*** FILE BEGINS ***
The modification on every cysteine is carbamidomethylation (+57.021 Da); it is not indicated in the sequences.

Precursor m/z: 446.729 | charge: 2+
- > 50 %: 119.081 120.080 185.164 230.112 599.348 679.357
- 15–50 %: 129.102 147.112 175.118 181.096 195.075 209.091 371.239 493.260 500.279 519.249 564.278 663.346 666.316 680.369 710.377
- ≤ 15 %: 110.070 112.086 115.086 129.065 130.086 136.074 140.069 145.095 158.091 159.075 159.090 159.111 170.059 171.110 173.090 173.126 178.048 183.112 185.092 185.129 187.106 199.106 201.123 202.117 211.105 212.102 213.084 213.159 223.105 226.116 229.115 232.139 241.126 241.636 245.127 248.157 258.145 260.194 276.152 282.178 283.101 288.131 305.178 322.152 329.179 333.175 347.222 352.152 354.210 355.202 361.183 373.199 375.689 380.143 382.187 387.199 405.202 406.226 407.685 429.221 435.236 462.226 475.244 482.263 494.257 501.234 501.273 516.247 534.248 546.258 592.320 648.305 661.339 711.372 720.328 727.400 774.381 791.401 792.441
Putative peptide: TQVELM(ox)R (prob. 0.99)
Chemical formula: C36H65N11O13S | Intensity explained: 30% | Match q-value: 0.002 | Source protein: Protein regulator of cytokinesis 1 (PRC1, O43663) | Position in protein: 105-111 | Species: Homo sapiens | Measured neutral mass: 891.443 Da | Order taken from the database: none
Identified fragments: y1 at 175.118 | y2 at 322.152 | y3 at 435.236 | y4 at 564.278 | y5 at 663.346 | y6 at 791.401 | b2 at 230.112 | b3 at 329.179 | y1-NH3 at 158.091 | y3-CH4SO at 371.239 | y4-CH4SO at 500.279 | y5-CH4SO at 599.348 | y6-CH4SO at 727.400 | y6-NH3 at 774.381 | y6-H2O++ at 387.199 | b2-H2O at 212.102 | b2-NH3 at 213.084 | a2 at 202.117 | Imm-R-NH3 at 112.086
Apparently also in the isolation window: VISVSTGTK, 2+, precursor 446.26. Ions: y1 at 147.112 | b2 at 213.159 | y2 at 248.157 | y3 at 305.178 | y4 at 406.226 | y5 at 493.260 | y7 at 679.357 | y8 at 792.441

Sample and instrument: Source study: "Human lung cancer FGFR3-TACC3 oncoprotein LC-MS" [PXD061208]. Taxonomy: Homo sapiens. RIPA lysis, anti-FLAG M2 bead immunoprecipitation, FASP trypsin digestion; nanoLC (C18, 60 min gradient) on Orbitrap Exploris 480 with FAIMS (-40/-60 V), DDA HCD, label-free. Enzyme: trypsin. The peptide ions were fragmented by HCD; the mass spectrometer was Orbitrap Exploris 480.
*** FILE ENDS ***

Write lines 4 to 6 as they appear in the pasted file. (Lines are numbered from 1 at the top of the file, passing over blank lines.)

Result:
- 15–50 %: 129.102 147.112 175.118 181.096 195.075 209.091 371.239 493.260 500.279 519.249 564.278 663.346 666.316 680.369 710.377
- ≤ 15 %: 110.070 112.086 115.086 129.065 130.086 136.074 140.069 145.095 158.091 159.075 159.090 159.111 170.059 171.110 173.090 173.126 178.048 183.112 185.092 185.129 187.106 199.106 201.123 202.117 211.105 212.102 213.084 213.159 223.105 226.116 229.115 232.139 241.126 241.636 245.127 248.157 258.145 260.194 276.152 282.178 283.101 288.131 305.178 322.152 329.179 333.175 347.222 352.152 354.210 355.202 361.183 373.199 375.689 380.143 382.187 387.199 405.202 406.226 407.685 429.221 435.236 462.226 475.244 482.263 494.257 501.234 501.273 516.247 534.248 546.258 592.320 648.305 661.339 711.372 720.328 727.400 774.381 791.401 792.441
Putative peptide: TQVELM(ox)R (prob. 0.99)